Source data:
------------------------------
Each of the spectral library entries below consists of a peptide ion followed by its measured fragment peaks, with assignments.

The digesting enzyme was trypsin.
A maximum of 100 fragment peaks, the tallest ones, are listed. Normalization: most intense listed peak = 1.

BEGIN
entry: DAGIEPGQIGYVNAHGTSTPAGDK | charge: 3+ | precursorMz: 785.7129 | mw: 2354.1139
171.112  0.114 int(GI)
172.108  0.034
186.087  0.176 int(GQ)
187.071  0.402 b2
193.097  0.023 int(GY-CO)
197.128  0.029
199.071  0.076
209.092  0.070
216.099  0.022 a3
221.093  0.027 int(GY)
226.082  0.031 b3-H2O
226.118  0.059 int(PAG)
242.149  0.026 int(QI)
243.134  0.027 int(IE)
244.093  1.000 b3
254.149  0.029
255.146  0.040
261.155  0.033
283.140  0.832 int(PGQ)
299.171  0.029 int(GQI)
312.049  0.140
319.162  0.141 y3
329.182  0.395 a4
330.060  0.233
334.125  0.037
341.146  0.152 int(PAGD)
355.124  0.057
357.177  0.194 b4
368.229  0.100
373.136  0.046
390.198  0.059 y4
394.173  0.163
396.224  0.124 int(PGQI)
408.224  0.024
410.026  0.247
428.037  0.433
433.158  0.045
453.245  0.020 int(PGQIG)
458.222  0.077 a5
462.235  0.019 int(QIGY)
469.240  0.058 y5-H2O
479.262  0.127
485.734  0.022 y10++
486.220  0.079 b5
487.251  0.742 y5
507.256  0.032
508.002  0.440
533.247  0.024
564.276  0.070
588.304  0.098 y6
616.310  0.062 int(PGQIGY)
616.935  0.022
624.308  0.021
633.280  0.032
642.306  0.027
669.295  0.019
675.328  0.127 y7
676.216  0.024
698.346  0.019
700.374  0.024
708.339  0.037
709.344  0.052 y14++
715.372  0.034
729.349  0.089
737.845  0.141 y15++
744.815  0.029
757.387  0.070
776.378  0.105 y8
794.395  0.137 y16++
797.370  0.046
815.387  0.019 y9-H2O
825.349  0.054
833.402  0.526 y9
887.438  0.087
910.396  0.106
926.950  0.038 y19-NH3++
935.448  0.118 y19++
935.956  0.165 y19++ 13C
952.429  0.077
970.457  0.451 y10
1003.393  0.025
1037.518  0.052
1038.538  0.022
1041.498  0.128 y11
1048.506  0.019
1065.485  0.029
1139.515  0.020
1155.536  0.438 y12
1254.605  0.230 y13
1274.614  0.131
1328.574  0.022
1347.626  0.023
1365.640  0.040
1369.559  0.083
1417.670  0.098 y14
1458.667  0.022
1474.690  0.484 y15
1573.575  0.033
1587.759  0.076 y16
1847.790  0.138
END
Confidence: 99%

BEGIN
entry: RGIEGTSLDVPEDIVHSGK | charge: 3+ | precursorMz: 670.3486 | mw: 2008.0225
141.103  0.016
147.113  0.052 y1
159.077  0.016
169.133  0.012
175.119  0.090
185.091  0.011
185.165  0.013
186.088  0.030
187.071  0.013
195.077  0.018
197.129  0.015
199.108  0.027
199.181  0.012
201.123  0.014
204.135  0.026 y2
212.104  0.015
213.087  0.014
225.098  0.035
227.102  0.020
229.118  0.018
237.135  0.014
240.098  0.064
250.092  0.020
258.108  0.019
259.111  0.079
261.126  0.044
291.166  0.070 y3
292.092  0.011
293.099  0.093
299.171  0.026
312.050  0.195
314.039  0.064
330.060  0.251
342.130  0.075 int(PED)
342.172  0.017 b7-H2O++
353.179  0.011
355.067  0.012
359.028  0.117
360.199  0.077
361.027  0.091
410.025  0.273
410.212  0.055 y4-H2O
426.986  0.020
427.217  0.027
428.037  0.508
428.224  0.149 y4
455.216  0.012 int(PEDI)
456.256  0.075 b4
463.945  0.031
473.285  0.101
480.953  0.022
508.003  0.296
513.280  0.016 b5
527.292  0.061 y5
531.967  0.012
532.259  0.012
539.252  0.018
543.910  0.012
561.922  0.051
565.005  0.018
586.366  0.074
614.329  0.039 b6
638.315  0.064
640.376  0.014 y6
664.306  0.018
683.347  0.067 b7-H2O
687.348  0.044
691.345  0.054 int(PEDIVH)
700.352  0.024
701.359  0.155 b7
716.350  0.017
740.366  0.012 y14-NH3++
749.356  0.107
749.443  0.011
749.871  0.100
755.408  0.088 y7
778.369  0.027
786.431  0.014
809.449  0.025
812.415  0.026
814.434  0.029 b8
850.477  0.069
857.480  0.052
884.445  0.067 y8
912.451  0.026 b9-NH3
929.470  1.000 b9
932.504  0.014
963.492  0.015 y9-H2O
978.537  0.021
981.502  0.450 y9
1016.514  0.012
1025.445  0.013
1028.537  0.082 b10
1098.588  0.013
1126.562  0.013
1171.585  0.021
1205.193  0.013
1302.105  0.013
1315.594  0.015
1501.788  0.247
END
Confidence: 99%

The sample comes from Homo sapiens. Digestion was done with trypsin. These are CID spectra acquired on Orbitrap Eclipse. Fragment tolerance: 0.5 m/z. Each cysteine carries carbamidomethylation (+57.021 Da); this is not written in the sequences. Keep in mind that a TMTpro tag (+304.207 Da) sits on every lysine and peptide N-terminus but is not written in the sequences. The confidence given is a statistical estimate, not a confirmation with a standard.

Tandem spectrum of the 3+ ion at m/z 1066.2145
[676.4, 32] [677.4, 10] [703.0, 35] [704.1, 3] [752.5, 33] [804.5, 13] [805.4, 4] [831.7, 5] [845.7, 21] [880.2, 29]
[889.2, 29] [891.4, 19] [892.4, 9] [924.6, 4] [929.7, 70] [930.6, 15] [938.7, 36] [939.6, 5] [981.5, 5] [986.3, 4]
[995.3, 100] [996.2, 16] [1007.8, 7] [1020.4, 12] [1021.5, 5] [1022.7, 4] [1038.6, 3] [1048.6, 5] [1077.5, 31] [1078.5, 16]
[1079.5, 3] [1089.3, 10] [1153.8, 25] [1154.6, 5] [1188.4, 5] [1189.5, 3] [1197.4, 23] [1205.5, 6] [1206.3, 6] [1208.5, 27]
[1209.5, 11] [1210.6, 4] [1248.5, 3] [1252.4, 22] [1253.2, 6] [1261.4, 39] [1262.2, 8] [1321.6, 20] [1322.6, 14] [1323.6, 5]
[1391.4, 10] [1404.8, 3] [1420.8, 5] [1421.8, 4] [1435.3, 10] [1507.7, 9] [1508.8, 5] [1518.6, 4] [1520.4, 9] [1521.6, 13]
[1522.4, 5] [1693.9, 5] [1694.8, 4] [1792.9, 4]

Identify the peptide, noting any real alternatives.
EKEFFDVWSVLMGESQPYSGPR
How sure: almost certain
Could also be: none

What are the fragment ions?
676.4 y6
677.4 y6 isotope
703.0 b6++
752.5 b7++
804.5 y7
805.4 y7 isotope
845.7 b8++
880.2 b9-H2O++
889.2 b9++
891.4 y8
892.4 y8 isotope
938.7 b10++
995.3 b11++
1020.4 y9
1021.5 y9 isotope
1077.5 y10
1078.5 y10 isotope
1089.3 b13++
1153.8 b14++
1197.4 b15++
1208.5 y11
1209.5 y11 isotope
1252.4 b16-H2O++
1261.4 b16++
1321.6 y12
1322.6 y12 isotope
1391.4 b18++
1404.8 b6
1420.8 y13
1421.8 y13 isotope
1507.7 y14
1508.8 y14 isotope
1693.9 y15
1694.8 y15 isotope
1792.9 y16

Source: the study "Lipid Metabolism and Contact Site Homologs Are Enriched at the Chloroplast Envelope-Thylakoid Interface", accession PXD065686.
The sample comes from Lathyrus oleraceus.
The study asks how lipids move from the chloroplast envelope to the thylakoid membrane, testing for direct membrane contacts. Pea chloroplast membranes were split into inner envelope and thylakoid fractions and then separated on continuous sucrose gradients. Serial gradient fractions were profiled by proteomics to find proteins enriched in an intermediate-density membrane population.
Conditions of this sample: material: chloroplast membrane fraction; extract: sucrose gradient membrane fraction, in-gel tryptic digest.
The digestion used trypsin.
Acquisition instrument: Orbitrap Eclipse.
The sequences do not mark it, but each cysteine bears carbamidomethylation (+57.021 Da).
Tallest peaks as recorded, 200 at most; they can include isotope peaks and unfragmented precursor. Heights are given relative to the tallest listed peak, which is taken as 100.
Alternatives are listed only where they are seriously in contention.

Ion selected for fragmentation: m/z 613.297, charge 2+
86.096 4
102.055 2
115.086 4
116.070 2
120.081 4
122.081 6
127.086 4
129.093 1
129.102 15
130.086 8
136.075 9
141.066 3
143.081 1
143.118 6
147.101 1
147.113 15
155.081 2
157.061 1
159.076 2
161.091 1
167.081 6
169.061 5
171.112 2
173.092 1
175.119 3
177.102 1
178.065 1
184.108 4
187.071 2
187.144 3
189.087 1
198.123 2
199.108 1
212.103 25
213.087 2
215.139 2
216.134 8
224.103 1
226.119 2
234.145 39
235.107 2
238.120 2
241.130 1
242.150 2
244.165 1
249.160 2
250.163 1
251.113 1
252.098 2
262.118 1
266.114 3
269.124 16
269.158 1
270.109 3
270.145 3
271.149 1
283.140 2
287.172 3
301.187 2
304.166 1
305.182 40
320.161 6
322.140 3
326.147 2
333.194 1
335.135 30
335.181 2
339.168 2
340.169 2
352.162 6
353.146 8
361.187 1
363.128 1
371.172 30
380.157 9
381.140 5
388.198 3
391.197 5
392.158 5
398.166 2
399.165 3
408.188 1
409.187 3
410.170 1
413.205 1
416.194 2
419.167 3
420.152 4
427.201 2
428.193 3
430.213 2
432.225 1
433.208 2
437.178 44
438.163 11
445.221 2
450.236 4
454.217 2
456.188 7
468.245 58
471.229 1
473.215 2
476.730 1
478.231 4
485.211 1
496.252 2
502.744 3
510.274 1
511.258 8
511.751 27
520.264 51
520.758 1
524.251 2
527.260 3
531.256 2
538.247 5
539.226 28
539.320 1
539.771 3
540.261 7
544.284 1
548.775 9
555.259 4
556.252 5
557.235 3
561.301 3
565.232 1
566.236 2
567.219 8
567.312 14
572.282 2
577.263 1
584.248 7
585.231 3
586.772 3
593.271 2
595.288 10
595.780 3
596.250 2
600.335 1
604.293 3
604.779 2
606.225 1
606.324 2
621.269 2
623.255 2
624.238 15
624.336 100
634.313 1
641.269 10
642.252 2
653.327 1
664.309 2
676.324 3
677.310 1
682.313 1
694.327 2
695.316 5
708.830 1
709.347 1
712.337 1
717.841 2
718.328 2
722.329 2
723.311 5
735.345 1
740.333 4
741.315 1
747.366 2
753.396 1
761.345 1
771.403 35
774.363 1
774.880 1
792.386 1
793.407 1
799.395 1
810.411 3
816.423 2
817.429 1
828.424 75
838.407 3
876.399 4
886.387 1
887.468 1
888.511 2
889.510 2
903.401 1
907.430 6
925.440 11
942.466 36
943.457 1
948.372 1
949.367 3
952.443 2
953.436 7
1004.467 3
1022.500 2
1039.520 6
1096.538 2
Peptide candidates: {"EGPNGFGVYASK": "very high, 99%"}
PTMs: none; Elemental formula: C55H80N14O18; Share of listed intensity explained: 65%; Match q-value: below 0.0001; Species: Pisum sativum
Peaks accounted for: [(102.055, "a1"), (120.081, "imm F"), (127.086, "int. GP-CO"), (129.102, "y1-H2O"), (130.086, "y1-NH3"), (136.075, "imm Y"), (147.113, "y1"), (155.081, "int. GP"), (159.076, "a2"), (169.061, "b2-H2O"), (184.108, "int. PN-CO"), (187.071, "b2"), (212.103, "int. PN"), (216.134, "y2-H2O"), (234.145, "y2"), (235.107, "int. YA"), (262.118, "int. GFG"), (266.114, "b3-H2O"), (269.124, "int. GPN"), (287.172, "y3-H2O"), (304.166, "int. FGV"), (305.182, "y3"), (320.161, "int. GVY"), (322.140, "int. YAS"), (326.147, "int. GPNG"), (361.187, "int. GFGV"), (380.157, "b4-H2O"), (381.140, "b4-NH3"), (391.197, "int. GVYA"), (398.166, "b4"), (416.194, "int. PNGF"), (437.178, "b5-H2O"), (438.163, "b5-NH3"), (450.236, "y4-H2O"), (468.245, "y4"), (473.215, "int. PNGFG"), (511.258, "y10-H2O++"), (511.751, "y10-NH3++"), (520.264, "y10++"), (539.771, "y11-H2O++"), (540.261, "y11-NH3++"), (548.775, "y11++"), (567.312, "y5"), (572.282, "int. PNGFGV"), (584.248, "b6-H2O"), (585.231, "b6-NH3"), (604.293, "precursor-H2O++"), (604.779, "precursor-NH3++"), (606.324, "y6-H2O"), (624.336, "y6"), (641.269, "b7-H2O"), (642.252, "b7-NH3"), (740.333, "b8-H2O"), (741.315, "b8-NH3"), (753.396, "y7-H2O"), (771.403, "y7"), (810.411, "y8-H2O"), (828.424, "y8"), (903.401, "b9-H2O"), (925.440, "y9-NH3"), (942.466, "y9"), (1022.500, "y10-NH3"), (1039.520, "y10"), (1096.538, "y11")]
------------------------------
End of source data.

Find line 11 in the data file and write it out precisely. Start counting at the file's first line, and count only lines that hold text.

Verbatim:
197.128  0.029